Father Korro asked, "Brother Thomas, have you learned to make your magic dragon-armor-penetrating swords yet?"
I pointed to some swords against a wall, "Just Thomas now, not Brother Thomas."
Father Korro looked around the large blacksmith shop, then said, "I thought you'd be back after a month or so of this foolishness, but you seem to be succeeding."
I looked over at the master of the shop and said, "I have learned far more in the past four years than I could ever have dreamed. Master Blacksmith Zeke is an excellent teacher."
Zeke nodded approvingly at the praise.
Father Korro asked, "So, you make swords now?"
I replied, "Yes, but mine while serviceable aren't yet as beautiful as the master's swords."
Zeke nodded approvingly at my comment, but Zeke said about me, "Thomas takes a slow, methodical approach. He takes far more notes and does more experiments than any other apprentice or even other blacksmith that I have known. He treats it as a proper science, whereas I see it as more of an art. I have learned from his experiments, but he still hasn't quite gotten the art aspect of sword making."
Father Korro chuckled and said, "Learning proper science is what you were supposed to do with the telescope, Thomas."
Zeke said, "We've got a little side trade going on. It's doing so well that I am not sure Thomas should stay in the blacksmith trade!"
I replied, "I couldn't do the eyeglass making nearly so easily without the materials here."
Father Korro asked, "Eyeglasses?"
Zeke said, "As a side job, Thomas makes reading glasses for old men who cannot focus close anymore. Those existed for decades before the telescope was invented. Thomas also made me a microscope. I can see the grains of steel in it. It's over here."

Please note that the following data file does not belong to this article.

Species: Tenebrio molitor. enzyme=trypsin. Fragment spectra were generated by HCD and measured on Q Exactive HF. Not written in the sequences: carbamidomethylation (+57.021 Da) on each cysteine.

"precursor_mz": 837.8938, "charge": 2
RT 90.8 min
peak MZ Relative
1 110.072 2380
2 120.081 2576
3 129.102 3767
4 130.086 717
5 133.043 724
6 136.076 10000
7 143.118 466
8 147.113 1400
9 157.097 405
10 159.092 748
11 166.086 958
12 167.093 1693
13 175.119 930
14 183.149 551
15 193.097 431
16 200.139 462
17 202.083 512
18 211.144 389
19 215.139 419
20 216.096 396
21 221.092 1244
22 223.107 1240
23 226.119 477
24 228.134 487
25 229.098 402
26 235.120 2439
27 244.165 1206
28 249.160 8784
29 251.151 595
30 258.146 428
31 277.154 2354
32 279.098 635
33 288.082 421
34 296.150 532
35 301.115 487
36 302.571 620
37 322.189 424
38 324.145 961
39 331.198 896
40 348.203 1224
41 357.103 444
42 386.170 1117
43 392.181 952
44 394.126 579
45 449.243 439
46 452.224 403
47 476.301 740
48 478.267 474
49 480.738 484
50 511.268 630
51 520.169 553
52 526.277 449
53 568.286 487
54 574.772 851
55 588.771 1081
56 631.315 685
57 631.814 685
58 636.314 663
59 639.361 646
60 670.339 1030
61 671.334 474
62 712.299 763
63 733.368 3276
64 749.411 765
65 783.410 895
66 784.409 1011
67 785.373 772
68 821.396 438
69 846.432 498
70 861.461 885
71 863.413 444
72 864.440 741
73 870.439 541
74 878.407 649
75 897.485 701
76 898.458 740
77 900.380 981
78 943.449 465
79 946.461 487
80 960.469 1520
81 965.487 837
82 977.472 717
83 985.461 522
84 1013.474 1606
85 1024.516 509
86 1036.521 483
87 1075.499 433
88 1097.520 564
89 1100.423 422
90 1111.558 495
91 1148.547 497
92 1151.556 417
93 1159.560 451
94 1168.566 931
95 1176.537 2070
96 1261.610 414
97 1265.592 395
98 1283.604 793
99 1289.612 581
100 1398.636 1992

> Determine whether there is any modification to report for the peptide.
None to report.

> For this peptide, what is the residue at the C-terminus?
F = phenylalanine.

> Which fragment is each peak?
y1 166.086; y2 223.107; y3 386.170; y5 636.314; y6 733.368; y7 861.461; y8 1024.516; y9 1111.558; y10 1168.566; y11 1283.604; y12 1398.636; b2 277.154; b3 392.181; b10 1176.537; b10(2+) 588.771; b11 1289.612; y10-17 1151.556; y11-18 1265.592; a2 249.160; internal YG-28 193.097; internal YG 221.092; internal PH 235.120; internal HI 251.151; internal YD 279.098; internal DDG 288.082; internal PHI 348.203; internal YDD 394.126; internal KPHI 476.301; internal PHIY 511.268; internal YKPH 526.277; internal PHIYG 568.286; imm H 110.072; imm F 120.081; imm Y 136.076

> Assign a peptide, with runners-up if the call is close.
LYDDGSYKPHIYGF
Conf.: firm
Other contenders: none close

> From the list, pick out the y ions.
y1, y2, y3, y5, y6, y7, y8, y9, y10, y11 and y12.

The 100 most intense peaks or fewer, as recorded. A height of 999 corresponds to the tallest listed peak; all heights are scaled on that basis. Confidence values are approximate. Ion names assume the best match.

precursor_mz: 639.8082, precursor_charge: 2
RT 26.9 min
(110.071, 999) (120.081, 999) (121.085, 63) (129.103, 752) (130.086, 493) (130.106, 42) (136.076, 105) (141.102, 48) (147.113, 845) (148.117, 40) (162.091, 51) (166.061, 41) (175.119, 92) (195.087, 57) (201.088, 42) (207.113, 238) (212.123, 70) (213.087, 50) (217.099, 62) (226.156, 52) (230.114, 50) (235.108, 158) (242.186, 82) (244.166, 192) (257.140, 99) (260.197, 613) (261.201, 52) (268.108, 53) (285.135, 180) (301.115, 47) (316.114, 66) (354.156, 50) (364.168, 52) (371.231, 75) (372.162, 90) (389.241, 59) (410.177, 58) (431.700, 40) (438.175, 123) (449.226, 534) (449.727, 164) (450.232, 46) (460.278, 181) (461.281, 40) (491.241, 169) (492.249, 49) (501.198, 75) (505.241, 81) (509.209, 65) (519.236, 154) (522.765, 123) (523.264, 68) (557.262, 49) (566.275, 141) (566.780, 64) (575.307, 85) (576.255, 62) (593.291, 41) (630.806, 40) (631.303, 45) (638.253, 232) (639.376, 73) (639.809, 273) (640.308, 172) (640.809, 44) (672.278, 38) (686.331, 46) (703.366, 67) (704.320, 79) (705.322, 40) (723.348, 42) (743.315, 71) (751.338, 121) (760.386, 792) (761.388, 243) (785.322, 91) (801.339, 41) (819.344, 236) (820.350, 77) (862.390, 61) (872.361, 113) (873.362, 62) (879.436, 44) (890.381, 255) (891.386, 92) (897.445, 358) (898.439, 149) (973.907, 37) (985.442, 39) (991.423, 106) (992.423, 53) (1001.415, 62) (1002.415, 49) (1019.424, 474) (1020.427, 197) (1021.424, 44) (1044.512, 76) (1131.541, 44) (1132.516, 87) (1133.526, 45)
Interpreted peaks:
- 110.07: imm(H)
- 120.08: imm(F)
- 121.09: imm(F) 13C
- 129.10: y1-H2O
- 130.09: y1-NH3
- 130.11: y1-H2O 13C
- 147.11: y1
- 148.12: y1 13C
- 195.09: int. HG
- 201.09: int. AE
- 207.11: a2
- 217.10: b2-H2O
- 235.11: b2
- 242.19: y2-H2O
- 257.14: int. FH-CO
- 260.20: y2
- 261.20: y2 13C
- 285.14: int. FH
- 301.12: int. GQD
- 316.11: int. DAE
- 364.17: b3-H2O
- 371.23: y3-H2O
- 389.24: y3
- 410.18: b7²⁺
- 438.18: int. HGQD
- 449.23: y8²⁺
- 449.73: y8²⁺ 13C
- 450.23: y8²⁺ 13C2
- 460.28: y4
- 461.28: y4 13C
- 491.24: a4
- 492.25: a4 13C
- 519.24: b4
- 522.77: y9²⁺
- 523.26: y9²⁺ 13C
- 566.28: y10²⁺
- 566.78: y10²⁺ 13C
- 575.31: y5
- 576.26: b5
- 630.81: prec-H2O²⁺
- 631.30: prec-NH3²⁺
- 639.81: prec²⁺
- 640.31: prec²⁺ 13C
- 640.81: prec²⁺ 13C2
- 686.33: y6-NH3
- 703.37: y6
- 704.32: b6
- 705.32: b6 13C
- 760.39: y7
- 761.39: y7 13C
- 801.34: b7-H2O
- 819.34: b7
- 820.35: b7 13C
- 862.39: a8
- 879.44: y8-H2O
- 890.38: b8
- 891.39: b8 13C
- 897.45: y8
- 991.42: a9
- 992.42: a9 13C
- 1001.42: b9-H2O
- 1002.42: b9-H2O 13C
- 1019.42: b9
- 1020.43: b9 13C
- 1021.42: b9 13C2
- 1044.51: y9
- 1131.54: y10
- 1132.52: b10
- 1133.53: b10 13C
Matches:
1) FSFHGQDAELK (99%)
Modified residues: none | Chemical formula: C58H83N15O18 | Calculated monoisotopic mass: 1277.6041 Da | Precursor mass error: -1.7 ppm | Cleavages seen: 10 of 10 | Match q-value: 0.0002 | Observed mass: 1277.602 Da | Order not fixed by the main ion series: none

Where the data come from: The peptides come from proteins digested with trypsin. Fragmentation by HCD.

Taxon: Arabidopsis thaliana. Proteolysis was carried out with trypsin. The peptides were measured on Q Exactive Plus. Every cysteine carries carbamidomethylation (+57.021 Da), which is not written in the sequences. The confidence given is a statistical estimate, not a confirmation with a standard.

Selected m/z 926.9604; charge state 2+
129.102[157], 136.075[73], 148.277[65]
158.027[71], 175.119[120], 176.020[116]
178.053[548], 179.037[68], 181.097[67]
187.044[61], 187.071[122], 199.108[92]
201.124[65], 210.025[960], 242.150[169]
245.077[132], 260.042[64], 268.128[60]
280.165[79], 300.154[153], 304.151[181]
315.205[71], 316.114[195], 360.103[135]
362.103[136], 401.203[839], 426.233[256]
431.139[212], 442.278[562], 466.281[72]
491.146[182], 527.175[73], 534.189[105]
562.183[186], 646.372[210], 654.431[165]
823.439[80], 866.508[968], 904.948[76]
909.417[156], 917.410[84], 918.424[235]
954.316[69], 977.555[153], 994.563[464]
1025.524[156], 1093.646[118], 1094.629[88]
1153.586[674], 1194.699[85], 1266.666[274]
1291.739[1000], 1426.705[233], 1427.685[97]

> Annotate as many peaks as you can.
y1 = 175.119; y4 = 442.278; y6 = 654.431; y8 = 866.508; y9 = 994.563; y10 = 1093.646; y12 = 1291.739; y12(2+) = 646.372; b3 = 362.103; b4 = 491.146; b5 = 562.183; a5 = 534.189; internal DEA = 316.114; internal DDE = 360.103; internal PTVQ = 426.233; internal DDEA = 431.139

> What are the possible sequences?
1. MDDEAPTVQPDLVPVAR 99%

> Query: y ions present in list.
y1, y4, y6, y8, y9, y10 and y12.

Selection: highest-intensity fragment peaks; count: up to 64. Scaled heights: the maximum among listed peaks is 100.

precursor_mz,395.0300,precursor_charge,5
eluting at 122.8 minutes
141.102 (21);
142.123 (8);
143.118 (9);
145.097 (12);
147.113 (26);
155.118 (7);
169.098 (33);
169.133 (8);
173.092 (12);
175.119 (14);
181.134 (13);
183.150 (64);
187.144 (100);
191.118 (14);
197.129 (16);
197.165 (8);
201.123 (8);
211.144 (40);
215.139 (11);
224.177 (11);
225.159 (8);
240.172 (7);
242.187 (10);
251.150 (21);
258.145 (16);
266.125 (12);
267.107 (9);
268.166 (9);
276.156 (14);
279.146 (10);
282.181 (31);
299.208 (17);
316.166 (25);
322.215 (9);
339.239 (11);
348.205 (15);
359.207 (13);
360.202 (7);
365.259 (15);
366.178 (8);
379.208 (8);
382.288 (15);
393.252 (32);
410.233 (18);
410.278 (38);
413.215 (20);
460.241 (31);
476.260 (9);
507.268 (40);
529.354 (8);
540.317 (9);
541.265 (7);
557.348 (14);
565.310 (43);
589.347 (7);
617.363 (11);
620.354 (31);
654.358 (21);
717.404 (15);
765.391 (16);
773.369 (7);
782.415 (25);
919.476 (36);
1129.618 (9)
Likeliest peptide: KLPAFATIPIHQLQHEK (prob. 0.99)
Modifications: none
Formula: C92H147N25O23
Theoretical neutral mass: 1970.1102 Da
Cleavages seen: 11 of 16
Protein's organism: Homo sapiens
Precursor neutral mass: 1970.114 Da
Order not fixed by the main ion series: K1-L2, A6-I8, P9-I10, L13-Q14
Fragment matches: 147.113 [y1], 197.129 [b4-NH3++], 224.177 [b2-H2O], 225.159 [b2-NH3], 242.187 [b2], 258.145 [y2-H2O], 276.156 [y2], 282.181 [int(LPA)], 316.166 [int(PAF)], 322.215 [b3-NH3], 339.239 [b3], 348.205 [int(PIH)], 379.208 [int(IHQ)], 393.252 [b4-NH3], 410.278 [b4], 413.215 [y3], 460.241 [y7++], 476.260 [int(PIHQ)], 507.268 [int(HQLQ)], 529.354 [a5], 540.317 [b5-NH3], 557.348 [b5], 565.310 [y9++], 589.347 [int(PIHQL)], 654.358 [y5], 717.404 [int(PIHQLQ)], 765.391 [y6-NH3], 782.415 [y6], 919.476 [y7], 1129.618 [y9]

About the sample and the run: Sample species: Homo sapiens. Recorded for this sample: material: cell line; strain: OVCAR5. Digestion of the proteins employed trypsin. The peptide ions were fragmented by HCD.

I added, "We do not need a microscope for any but the most expensive projects. In reality, we make far more horseshoes and iron farm implements than swords, Father Korro."
Father Korro said, "That looks like steel arrow tips under that microscope. I've thought many times about what you said, Brother Thomas. Are you really sure these swords can penetrate dragon armor?"
Zeke looked at me and said sternly, "Thomas, close the shop. Now!"
I kicked out some customers and did so, even though it was midday.
After the shop was closed up, I said, "Father Korro, I made a discovery that Zeke and I have worked with. We have made a great discovery."
I got out the dragon armor scale I had recovered. It was now nicked, battered, and holed by the various tests the master blacksmith and I had done.
Father Korro picked it up, gradual understanding showing in his eyes, "Is this really from the dragon?"
"Yes," I answered. "Aston's sword knocked it off."
Zeke said, "I've developed techniques for making harder and stronger steel. Thomas and I have been testing various steel recipes using that dragon scale. As you can see by the scratches and holes, we've had some success."
Father Korro looked at what he held, then at us and asked, "You really could defeat the dragon?"
"Certainly," I claimed, "if we had an army at our disposal. As you noted last time we talked, I personally am no sword fighter even though my lungs are much better."